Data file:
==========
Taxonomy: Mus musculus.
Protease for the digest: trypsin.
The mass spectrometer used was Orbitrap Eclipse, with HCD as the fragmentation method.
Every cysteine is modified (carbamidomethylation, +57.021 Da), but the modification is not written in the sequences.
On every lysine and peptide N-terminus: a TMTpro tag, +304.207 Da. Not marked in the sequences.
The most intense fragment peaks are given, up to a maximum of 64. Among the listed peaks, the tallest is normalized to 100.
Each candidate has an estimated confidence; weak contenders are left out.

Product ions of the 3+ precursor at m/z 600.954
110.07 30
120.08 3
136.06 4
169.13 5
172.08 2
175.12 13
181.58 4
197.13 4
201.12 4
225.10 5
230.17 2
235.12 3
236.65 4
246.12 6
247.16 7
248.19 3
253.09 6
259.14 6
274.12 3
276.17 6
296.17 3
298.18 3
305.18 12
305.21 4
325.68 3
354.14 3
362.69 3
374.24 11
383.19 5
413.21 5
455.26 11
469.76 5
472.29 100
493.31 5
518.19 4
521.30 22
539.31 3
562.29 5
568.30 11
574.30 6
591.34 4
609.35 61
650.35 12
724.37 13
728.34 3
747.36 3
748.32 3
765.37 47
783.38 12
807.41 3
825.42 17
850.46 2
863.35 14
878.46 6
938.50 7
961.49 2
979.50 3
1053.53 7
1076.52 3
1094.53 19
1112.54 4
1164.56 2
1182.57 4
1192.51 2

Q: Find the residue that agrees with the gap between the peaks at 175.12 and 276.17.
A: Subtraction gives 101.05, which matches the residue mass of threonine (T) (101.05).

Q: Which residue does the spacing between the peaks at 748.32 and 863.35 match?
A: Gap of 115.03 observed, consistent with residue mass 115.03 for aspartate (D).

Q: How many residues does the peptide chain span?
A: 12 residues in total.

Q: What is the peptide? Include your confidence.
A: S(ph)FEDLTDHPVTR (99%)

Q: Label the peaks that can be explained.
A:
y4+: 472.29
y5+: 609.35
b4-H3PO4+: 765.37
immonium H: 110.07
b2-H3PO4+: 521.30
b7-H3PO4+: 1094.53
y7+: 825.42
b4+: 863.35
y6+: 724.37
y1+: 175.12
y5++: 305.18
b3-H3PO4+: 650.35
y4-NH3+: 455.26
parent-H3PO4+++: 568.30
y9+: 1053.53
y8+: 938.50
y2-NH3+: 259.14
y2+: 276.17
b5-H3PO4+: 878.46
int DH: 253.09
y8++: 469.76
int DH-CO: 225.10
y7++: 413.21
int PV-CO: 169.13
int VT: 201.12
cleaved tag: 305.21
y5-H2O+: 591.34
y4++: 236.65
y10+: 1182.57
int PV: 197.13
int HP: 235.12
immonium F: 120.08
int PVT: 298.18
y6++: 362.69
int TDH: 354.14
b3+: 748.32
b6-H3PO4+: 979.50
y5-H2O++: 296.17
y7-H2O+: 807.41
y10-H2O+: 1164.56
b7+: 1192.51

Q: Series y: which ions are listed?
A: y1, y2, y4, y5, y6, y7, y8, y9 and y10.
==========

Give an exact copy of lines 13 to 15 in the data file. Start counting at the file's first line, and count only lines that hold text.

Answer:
172.08 2
175.12 13
181.58 4